Then the fun begins. Argis is built as a framework so the workflow can be directly customized to an organization's specific needs or to a specific use case. Astadia will be customizing a few use cases but leaving the door open to more possibilities depending on the customer's needs.
What are the coolest features of Argis?
I will break this into two sections, the first about the visible features, the second about the technical features.
The coolest features that users will see in Argis have to do with immediate integration with their data. With just a few clicks, users will have their data—any data—visible within the solution. This data will have the symbology that they set up using standard tools from Esri. Then they'll have all the standard tools to turn data on and off, connect to the attributes, stuff like that.
What gets awesome from here is the ability to turn off GPS and fine-tune the data. One of the challenges with using GPS as a sensor to anchor you to the world is that most GPS [receivers] are not that accurate. They are accurate enough for most situations (as friends of mine say, "get you within a bucket width" of, say, a meter or so), but what if you need to be more accurate?
Well, Argis gives you that ability. If you know where a few visible assets are, you can turn off the GPS and calibrate your data to match exactly to those visible assets, giving you inches of variance. Also, if you want to be able to move and have that level of accuracy or if all your assets are hidden, the system has the ability to link with Bluetooth sensors, including GPS, so you can override with a highly accurate GPS to get the system as accurate as your data can be.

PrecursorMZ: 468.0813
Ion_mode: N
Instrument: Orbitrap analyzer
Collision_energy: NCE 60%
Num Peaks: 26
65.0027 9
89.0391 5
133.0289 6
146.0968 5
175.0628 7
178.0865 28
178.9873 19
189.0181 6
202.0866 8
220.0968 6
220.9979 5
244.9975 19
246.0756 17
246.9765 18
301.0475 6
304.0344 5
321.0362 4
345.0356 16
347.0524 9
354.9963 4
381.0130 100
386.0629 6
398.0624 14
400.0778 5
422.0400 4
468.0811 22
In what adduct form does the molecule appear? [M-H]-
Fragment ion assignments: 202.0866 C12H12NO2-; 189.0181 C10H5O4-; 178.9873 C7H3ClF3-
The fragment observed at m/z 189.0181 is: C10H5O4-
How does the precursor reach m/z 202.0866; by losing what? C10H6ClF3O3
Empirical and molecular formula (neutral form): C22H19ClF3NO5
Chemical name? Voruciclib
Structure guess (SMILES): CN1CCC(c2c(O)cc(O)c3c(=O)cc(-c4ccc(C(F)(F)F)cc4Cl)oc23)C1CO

Internally, the real magic occurs. You would be surprised to know that the actual technology to display data in a 3D space isn't that complicated. What is complicated is making sure that data is accurate, smooth, moving correctly, and staying at the correct location. Sensors in commercial devices are not perfect—they drift, they shift, and with them your data will drift and shift.
Astadia spent the time and effort in Argis to smooth the user experience, maintain accurate data, and remove as much sensor error as possible. We have a system that is now ready to truly show you your data in a new story.
Are there special requirements for using Argis?
I would love to say there are no special requirements for using Argis, but there definitely are. Whatever device you use, it must have sensors that allow you to know where you are and what you are looking at. Necessary sensors include gyroscopes, magnetometers, GPSs, good accelerometers, cameras, or view ports. Not all are needed, but these are what we can use. Luckily, most of these sensors are just part of your smartphone or table.
Additionally, Argis uses your data and can only be as accurate as the data you have. It requires solid, accurate data.
What benefits will your customers realize once they start using Argis?
Time, accuracy, and efficiency.
TIME: Anyone who has worked the field has spent hours searching for what they are working on. This can simply be eliminated. If you can get within one to two meters of what you are looking for, you can usually find it pretty quickly, whether it is covered in snow, dirt, or structures.
ACCURACY: If the asset you are to work on is highlighted in red, and the asset beneath your feet is not red, perhaps you are not at the right location. I know many field crews have found ways to stop from working on the wrong asset, but are any of those ways faster than simply looking at it?